Getting your vitamins and minerals through diet

The benefits of multivitamins are looking doubtful. Can we do without them?

Published: July, 2009

The answer is a qualified yes – we can do without them, as long as you eat a well-balanced diet rich in fruits and vegetables.

In the past, doctors often suggested a standard multivitamin with minerals each day. They don't cost much, and earlier studies had shown some benefits. For example, it appeared that folic acid and other B vitamins might lower the risk of heart disease, stroke and possibly cancer. But more recent studies have shown no added benefit of multivitamins for healthy people that eat a balanced diet.

Experts agree that the best way to get the nutrients we need is through food. A balanced diet — one containing plenty of fruits, vegetables, and whole grains — offers a mix of vitamins, minerals, and other nutrients (some yet to be identified) that collectively meet the body's needs. Maybe what counts is the synergistic interactions of these nutrients — which might also help explain why trials of single nutrients often don't pan out.

Still, there are some reasons for certain people to take vitamins.

Women should take 400 micrograms of folic acid a day during their childbearing years. This is the amount in a standard multiple vitamin. Taking in enough folic acid helps prevent pregnant women from having a baby born with spina bifida.

Also, people that aren't exposed to sunlight too often — which can cause a lack of vitamin D — may benefit from a multivitamin. We need sunlight to change the inactive form of vitamin D in our skin to the active form. Most people in the upper half of the northern hemisphere don't get enough sunlight during winter and most of spring and fall as well. Also, we have been told to avoid sunlight because it ages our skin and causes some types of skin cancers.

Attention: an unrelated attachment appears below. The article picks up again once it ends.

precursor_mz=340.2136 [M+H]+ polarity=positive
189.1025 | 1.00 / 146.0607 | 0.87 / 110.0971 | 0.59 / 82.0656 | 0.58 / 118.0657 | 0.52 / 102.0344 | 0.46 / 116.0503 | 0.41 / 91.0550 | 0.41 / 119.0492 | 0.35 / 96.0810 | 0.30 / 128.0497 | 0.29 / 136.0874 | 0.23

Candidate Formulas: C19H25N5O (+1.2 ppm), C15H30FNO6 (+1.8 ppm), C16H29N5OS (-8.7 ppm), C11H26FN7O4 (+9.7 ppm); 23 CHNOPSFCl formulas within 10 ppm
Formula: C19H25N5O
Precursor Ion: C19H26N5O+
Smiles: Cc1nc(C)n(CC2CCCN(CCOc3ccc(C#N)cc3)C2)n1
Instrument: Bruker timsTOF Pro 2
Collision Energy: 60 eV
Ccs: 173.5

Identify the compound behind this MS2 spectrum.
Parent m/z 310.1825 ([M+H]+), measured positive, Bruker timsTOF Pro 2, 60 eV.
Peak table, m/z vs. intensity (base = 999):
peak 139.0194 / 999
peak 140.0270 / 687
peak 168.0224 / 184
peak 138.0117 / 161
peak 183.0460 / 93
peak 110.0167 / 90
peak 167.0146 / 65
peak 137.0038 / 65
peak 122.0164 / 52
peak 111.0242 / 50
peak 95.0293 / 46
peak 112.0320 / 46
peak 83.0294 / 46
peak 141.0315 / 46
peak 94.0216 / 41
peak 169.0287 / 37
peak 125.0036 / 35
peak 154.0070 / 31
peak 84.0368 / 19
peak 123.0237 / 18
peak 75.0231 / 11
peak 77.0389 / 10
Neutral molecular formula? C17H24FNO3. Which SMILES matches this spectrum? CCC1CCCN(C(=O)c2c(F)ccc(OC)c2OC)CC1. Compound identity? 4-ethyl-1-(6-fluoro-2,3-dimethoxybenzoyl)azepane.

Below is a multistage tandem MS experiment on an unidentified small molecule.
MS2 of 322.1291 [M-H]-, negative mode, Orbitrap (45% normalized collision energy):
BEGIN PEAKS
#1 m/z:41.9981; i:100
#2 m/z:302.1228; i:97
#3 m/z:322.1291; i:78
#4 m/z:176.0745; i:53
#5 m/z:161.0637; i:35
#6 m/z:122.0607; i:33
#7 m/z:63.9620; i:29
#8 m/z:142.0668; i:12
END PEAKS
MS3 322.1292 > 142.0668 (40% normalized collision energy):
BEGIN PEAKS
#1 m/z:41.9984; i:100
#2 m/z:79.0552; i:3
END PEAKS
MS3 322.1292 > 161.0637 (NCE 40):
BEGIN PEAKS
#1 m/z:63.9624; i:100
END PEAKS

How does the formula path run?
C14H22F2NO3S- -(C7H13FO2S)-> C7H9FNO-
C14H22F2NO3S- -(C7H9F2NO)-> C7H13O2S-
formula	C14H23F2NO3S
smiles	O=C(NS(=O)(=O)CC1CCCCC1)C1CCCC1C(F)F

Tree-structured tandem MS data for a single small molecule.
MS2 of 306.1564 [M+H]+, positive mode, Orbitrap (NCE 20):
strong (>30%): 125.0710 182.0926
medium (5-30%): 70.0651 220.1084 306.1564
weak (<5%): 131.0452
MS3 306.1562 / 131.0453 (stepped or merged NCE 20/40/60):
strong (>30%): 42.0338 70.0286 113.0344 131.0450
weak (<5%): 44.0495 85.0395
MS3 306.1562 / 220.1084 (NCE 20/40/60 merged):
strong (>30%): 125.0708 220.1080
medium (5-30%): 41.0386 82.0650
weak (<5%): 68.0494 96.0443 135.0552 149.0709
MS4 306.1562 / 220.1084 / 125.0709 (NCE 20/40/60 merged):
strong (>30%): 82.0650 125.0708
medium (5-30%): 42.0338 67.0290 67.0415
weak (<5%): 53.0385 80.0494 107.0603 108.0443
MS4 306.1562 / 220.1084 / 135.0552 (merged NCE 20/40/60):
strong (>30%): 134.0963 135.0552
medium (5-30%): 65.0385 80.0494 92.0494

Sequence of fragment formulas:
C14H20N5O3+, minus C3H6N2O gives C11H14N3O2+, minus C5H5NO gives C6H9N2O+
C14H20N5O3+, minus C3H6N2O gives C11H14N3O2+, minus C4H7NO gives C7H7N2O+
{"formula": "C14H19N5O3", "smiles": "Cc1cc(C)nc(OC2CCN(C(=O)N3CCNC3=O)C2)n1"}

Here's another reason to take multivitamins: it may help slow down macular degeneration. This eye disease is seen mainly in older people. But it's not clear whether vitamins actually prevent the disease.

Strict vegetarians should take vitamin B12. They may also need an iron supplement.

The doses in standard multivitamins are safe. If your diet has too little of any vitamin or mineral, multivitamins are still a very low-cost way to protect yourself against vitamin deficiencies.

For those trying to keep down the calories while making sure they get the vitamins and minerals they need, here are some nutrient-dense foods*:

  • Avocados
  • Chard, collard greens, kale, mustard greens, spinach
  • Bell peppers
  • Brussels sprouts
  • Mushrooms (crimini and shiitake)
  • Baked potatoes
  • Sweet potatoes
  • Cantaloupe, papaya, raspberries, strawberries
  • Low-fat yogurt
  • Eggs
  • Seeds (flax, pumpkin, sesame, and sunflower)
  • Dried beans (garbanzo, kidney, navy, pinto)
  • Lentils, peas
  • Almonds, cashews, peanuts
  • Barley, oats, quinoa, brown rice
  • Salmon, halibut, cod, scallops, shrimp, tuna
  • Lean beef, lamb, venison
  • Chicken, turkey

*Foods that have a lot of nutrients relative to the number of calories.

As a service to our readers, Harvard Health Publishing provides access to our library of archived content. Please note the date of last review or update on all articles. No content on this site, regardless of date, should ever be used as a substitute for direct medical advice from your doctor or other qualified clinician.